Members of the Class of 2009 are undoubtedly feeling some stress. You're graduating into one of the direst economic climates in American history, and the competition for entry-level openings is fierce. Now that the end of your college career is on the horizon, it's a good time to adapt your job hunting tactics so that you're the most powerful candidate you can be.
1. Hunt down the unadvertised jobs
The key to job nirvana -- even in a recession -- is to get to know individuals employed at target organizations who are in a position to hire you or refer you internally. Searching networking Web sites and asking your parents' friends and your college professors and internship supervisors can prove helpful in this regard. When building relationships with potential contacts, asking for a 30 minute informational interview about the field is more effective than asking for a job.
2. Make your résumé pop
Employers don't care what you did on your internship, they want to know that the organization is better off because you were there. They're fond of numbers and statistics -- hard facts that show how a candidate is directly responsible for making an organization more profitable. Now let's be real here. College students aren't usually given full ownership of projects. Nevertheless, the chances are excellent that you have had some measurable effect along the way. For example: Did you help with a project that drove company revenue? Was there any piece of that project that you alone were responsible for?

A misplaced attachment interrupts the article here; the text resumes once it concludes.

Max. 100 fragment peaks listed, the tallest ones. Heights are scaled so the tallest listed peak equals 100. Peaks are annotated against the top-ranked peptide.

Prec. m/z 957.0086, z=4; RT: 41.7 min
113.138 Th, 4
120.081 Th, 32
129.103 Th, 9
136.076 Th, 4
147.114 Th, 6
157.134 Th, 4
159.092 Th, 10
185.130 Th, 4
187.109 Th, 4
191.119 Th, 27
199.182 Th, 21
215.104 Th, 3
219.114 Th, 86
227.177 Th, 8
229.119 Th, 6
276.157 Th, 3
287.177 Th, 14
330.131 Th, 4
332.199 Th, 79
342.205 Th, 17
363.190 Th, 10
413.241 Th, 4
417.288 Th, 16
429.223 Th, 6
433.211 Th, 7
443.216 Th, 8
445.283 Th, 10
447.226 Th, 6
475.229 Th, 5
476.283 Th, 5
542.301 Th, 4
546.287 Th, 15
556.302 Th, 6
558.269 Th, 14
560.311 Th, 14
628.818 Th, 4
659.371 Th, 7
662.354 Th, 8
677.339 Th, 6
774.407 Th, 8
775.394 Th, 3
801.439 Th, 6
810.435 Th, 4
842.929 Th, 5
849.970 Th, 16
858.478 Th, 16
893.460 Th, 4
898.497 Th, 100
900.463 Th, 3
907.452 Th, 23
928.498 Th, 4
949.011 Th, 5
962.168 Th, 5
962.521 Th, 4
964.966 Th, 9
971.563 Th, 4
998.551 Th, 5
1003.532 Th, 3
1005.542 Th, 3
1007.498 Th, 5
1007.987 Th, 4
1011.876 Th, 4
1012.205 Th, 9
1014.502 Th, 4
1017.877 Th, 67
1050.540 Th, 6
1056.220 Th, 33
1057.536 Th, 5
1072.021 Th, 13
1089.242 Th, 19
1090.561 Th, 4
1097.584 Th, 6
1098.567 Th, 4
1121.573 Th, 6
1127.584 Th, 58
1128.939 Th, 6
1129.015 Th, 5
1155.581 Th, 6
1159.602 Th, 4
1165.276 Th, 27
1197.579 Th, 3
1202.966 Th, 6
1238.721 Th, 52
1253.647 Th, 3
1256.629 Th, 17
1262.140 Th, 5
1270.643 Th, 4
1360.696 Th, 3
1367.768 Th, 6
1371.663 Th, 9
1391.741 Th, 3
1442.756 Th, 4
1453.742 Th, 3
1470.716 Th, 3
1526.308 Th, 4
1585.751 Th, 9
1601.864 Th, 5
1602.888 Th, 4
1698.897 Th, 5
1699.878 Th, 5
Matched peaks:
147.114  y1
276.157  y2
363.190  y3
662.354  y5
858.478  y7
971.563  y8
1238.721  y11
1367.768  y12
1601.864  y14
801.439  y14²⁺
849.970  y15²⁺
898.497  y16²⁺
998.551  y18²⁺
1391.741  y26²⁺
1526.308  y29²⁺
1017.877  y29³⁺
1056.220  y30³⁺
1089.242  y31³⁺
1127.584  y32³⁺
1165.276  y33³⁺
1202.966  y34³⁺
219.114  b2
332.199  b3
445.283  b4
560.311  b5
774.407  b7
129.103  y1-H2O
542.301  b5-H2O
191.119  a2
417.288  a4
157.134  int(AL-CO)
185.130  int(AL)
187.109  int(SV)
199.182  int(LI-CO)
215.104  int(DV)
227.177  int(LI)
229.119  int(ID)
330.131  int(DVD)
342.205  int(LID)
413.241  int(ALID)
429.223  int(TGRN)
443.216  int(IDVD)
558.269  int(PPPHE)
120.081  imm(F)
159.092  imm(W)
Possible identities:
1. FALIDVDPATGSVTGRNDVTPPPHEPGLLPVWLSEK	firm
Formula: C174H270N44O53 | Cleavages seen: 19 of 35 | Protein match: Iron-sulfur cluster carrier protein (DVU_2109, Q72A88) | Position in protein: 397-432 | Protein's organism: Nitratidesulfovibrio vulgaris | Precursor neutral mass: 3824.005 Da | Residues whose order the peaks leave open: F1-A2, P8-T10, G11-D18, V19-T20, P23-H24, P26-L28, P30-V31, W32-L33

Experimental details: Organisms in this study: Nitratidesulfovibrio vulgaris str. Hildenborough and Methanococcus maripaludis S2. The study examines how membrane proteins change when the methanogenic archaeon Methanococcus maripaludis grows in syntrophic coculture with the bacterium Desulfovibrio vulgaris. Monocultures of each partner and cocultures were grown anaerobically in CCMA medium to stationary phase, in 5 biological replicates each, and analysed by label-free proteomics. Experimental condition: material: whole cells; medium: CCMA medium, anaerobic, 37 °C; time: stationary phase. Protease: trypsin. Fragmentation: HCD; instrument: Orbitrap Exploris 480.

3. Customize all communication
In this market, a "one size fits all" résumé simply doesn't cut it. Every résumé you send out should include the content and structure relevant to that industry. Accompanying cover letters or e-mails should address a specific person, spelling the full name correctly, noting whether the recipient is a man or a woman, and sharing why you're perfect for that particular job. Mail handwritten thank-you notes to everyone you speak to, even if some people aren't directly responsible for a hiring decision.
4. Have a professional online persona
Your presence on Facebook, LinkedIn and other social networking sites should enhance, rather than detract from your reputation. You can pretty much count on the fact that potential employers are looking at your online sites -- privacy controls or no privacy controls. That's not to say that you can't have a little fun by including content that demonstrates you're a human being, but make sure your online profiles show that you're hardworking, loyal and driven ... and that you're deadly serious about getting a great job.
5. Do pre-interview intelligence
Hit the organization's Web site and jot down a few "wow 'em" facts about the company that you would never know unless you did your homework. Get the names of the people interviewing you so that you can research them online and learn about their career history and interests in advance. It's also a good idea to chat with HR about the type of interview you'll be having. Will the meeting be one-on-one, or will you be sitting in front of a panel of executives? Will you be asked to consider a real-life business problem? Knowing this information will give you the opportunity to practice the exact response that will set you apart from other candidates.